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Mar 2016

Healthy Living: Managing Pain - March 2016


Terry Giannetti
Holy Redeemer Home Care

As we welcome the New Year, there are many health topics worth talking about. A common problem that so many people deal with is pain in one form or another. No one likes to think or talk about it, but pain can be addressed and managed and no one should have to accept living wth unmanageable pain. This article will address some myths and facts related to pain.

Myth: “Pain is a normal part of aging.”

Reality: Although older adults are more likely to experience pain, it is not a “symptom” of aging, and should not be considered inevitable. Instead of accepting pain, an underlying cause should always be researched and addressed. Pain is always a symptom of a problem that can range from simple to complex. When planning how to manage pain, treatment will vary based upon factors such as cause, severity, chronicity, and quality of life considerations.

Myth: “My loved one doesn’t look like he (she) is in pain- that must mean that the pain is not that bad.”

Reality: Pain research expert Margo McCafferty defined pain as “whatever the experiencing person says it is, existing whenever he says it does.” We cannot tell if a person is having pain by looking at them. Only the person having pain knows how it feels so it is important that we ask the person if they are having pain and how it feels- and we need to listen to their answer.

Myth: “It is best to wait until the pain is severe before taking pain medications.”

Reality: It is best to stay ahead of the pain by taking medications around the clock when treating persistent pain. The longer pain goes untreated, the harder it is to ease. If the prescription says to take the medicine at certain times or at certain time intervals (for example, every six hours), make sure this is done.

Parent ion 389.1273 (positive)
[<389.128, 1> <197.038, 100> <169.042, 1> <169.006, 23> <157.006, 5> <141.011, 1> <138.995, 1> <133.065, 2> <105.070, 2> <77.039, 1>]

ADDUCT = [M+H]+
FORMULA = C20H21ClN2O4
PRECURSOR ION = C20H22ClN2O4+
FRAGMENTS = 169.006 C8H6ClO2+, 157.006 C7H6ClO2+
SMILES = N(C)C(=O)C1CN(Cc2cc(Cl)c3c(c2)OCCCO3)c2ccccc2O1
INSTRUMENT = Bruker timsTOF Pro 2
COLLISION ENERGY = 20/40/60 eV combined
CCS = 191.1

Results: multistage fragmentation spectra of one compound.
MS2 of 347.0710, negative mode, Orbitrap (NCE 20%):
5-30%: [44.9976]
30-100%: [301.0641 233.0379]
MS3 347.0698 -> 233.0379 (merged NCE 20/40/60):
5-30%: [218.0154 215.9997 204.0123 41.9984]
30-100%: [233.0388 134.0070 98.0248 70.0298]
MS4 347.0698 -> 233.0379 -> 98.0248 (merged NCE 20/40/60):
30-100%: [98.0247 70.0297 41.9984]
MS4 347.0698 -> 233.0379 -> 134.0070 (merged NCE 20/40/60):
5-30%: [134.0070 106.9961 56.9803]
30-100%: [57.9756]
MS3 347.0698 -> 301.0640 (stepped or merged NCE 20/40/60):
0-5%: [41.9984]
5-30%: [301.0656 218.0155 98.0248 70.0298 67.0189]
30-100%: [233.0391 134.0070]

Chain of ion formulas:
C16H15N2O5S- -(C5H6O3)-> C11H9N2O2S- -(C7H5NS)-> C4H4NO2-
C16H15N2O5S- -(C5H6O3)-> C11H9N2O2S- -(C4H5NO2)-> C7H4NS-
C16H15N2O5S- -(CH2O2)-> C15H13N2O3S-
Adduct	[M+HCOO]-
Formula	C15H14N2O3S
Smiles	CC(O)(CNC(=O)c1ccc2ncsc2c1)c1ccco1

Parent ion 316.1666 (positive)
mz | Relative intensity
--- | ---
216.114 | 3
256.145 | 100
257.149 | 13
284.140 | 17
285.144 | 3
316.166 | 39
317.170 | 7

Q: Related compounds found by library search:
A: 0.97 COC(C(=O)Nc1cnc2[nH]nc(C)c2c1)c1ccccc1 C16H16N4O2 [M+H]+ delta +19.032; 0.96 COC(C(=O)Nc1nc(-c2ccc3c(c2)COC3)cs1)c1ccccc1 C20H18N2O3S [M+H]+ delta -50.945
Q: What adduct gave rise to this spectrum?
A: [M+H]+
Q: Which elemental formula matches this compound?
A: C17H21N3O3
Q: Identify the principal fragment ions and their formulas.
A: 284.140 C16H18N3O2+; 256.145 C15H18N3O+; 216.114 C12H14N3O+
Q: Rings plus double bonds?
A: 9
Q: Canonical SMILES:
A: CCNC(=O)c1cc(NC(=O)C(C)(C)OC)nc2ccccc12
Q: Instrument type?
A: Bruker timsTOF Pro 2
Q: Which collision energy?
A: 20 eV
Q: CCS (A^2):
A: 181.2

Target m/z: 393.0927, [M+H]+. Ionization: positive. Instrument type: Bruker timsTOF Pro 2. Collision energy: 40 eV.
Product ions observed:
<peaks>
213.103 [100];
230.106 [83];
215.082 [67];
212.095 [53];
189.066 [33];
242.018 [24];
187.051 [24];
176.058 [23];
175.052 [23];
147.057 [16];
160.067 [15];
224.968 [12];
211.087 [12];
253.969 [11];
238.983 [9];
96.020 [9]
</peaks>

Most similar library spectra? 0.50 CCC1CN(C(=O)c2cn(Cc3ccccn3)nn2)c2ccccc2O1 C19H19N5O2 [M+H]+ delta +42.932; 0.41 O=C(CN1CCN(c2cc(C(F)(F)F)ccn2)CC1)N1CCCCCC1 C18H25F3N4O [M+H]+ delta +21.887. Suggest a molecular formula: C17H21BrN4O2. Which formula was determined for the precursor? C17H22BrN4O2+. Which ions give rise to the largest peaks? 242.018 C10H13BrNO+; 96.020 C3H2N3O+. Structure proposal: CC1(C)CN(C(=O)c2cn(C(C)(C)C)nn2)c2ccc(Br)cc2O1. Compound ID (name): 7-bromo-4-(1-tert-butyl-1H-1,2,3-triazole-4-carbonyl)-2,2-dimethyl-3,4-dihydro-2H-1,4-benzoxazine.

Myth: “People who take strong opiate (“narcotic”) pain medication become drug addicts.”

Reality: Opiates (narcotics) are highly effective for many types of pain and can be given safely. Addiction is characterized by compulsive craving and use of a drug, which results in physical, psychological, and social harm to the user. Addiction is NOT a problem for people who take opiate medications for persistent uncontrolled pain.


The following are some general tips for safely treating pain. Always consult with your health care provider in regards to possible causes and potential treatment of pain:

  • For localized muscular pain (strains, pulls), generally apply ice intermittently (apply no longer than 20 minutes at a time). Elevate the affected area.
  • Non- steroidal anti-inflammatory drugs (NSAIDs) are medications that can reduce inflammation and pain. Oral forms include aspirin and ibuprofen and should not be used in situations of bleeding, history of ulcers and history of heart failure. NSAIDs can cause GI upset.
  • Acetaminophen (Tylenol) can be effective to relieve minor pain such ash eadaches or aches and pains associated with colds and flu.
  • Acetaminophen combined with an opioid analgesic is commonly known as Darvocet or Percocet. It can be used for more severe pain such as post surgical pain or pain caused by cancers.
  • Care must be taken not to exceed the recommended total daily dose of 4000 mg of acetaminophen. Doses over that amount can cause liver damage. Be careful not to take both Darvocet or Percocet and Tylenol as this can cause over dosage. Some cold medicines and Anacin-3 contain acetaminophophen and must be considered when tracking a safe total daily dose of acetaminophen.

Persistent uncontrolled pain causes suffering and significantly impacts quality of life and physical, emotional, social, and spiritual well being. Physically, uncontrolled pain may lead to other symptoms including insomnia, fatigue, poor appetite and nausea. Socially, it is often difficult for pain sufferers to interact with others, leading to social isolation. Depression, loss of control, anger, and anxiety are not uncommon. Living with advanced or life limiting illness does not mean that one has to live with uncontrolled pain.

Pain can be controlled by relatively simple means utilizing oral medications or medications applied under the tongue or by way of a skin patch. It is also important to consider  non-medication methods of treating pain, and they will be discussed in a future article.

Understanding what pain is, how it can be effectively managed, and alleviating misconceptions is the first step towards effective pain management.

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